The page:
Skip to content

Centre for Cultural Research and Development 文化研究及發展中心

Media use among Gender, Sexual and Ethnic Minorities:
Mediated Participation of South and South East Asians in Hong Kong


South and South-East Asian minorities have had a long historical presence in Hong Kong, yet many have been marginalised from mainstream political activities, despite the passing of the Racial Discrimination Bill in 2008, which led to partial recognition of the problems of economic and cultural assimilation of south Asians. The increasing educational and economic opportunities of second/ third generation South Asians, however, have resulted in an increase of ethnic minority youths gaining recognition, in independent media, in community politics, and in recent social movements, such as the Umbrella Movement.

The research examines the use of (social) media as well as cultural practices by south Asian minority groups as demonstrating ‘tactical belonging’ in Hong Kong. It asks whether their increased participation in (mediated) performance practices correlates with their participation in community and political activities, and to what extent this increased participation would enhance their public reception and recognition. It also delves into the inter-ethnic and intra-ethnic interaction in the process of their social and political participation.

The goal of this research is to contribute to local and international scholarship on migration, minority belonging and multicultural citizenship through identifying the practices by which minority groups strategically use media, and the mode of networked/mediated democracy that such tactics help to create.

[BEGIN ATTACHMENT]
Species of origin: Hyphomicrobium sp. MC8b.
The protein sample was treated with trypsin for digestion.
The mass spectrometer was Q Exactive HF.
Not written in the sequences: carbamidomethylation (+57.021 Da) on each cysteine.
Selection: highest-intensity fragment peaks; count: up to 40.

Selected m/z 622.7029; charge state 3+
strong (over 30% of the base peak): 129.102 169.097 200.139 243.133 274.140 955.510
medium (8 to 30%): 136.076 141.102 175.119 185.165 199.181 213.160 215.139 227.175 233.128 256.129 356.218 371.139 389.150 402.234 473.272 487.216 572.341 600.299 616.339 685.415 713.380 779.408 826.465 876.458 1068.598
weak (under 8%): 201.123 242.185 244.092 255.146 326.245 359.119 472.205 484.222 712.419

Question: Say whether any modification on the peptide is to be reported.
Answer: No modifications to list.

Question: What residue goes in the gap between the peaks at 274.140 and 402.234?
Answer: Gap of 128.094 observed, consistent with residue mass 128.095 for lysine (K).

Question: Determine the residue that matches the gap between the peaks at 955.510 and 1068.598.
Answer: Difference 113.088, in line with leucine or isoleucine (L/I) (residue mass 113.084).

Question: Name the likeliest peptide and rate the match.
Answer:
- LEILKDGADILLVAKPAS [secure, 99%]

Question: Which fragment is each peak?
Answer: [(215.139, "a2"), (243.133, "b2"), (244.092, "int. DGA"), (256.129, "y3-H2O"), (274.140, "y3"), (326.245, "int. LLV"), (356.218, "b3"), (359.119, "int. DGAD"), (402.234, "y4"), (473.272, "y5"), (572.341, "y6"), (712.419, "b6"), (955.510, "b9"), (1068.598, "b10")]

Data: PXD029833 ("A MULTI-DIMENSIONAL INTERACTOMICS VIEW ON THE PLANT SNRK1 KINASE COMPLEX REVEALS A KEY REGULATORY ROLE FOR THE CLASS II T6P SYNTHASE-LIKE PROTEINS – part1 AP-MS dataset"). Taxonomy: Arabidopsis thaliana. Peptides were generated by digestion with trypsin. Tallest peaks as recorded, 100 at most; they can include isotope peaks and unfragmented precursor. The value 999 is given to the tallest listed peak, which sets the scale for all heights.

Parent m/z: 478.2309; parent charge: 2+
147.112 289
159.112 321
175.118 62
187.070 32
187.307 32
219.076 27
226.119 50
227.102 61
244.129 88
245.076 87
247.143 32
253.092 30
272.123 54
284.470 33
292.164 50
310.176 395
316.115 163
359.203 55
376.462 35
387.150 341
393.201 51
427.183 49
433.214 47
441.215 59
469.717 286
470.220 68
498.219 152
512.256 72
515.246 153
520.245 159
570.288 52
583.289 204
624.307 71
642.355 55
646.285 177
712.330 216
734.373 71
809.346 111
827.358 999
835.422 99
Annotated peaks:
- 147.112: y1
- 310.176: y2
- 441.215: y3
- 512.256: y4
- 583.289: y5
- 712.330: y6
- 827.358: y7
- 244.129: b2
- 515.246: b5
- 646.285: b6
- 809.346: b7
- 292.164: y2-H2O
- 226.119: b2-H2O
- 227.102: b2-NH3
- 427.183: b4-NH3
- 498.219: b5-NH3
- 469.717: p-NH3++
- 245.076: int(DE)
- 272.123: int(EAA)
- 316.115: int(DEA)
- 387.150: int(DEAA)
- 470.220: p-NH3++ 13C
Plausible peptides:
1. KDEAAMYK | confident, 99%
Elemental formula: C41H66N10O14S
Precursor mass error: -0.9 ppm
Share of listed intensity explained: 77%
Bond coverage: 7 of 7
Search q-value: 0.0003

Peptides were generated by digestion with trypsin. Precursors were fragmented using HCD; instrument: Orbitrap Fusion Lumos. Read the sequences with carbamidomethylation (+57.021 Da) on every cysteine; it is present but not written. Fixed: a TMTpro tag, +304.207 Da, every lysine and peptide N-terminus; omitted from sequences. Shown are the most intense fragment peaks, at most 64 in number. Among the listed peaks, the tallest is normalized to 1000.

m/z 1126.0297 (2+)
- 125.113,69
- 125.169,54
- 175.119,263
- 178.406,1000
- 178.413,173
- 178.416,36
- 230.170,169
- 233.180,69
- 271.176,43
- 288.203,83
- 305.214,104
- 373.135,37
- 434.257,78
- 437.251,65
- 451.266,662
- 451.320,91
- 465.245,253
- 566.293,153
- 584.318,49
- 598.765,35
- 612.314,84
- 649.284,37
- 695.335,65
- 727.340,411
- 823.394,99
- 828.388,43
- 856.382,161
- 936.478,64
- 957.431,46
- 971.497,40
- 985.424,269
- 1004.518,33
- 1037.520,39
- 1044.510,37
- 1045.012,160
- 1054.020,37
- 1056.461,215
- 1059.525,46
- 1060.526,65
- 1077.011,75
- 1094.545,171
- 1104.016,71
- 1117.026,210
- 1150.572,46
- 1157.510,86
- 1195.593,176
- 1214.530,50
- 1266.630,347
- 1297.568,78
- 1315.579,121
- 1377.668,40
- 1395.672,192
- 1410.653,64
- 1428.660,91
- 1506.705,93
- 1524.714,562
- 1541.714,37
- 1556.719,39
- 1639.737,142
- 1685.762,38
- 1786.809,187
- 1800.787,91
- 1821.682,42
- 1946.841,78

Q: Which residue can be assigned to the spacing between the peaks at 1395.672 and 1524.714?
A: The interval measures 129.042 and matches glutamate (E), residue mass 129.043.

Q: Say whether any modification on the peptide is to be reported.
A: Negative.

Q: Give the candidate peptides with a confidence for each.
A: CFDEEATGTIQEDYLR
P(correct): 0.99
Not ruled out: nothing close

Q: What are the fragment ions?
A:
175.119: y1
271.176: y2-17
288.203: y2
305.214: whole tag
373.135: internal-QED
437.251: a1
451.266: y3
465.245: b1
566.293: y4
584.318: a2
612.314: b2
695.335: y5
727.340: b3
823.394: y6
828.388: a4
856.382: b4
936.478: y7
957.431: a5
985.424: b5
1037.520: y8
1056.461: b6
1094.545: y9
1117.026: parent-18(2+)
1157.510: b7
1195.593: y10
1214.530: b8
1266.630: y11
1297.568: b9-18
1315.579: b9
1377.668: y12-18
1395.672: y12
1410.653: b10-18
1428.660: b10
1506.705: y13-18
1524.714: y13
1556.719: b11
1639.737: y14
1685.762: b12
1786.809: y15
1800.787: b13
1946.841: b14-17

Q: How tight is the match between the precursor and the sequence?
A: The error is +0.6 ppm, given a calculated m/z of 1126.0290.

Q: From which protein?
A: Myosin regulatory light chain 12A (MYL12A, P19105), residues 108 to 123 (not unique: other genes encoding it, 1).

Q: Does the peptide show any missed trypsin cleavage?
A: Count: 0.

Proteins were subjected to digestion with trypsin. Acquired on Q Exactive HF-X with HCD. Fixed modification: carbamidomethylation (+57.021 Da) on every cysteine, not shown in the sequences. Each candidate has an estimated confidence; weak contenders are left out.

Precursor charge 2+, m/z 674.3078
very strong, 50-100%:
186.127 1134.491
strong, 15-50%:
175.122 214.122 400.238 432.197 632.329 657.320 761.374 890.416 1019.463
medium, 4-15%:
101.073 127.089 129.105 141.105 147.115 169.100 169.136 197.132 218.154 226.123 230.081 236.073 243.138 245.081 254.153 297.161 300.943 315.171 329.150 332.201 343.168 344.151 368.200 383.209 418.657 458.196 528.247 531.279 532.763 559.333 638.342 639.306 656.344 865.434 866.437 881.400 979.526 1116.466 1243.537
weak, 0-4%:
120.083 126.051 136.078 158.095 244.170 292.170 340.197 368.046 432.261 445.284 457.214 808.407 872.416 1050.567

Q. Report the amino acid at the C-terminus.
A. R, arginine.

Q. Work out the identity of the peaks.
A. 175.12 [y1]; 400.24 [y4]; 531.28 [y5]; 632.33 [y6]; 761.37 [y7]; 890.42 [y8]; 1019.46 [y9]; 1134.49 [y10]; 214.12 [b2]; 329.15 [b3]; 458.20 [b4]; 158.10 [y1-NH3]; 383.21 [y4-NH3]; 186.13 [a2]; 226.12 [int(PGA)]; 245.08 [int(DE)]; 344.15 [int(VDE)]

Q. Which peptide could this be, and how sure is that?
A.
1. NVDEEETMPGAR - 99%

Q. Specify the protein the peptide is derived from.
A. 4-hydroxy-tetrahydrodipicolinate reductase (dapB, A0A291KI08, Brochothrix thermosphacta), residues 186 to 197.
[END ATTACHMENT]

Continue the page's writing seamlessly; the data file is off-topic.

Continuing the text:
• Book | Ethnic Minorities, Media and Participation in Hong Kong (2021)
    Book | Ethnic Minorities, Media and Participation in Hong Kong (2021)

    Author: LEUNG Yuk-ming Lisa
    Publisher: Routledge

    Second and third generation South and Southeast Asian minorities in Hong Kong, being marginalized from mainstream social and political affairs, have developed an ambivalent sense of belonging to their host society. Unlike their forefathers who first settled in Hong Kong under British colonial rule, these younger generations have spent their formative years in the territory. As such, they have increasingly engaged in the public and political realms of society, partly in response to the territory’s rapid political changes. Leung discusses and analyses the complex and diverse engagement of migrant and minority youths in Hong Kong – and their struggle for recognition, while desiring to ‘be-long’ to a place they call home. Some are joining the calls for democratic changes in the territory. In particular, she argues that much of this struggle can be seen in minorities’ involvement in creative sectors of society.

    While it will be of especial interest to scholars with an interest in Hong Kong, this book presents a compelling case study for anyone interested in the dynamics of migrant and minority engagement in the creative sector as a strategy for engagement.

Principal Investigator:
LEUNG Yuk-ming Lisa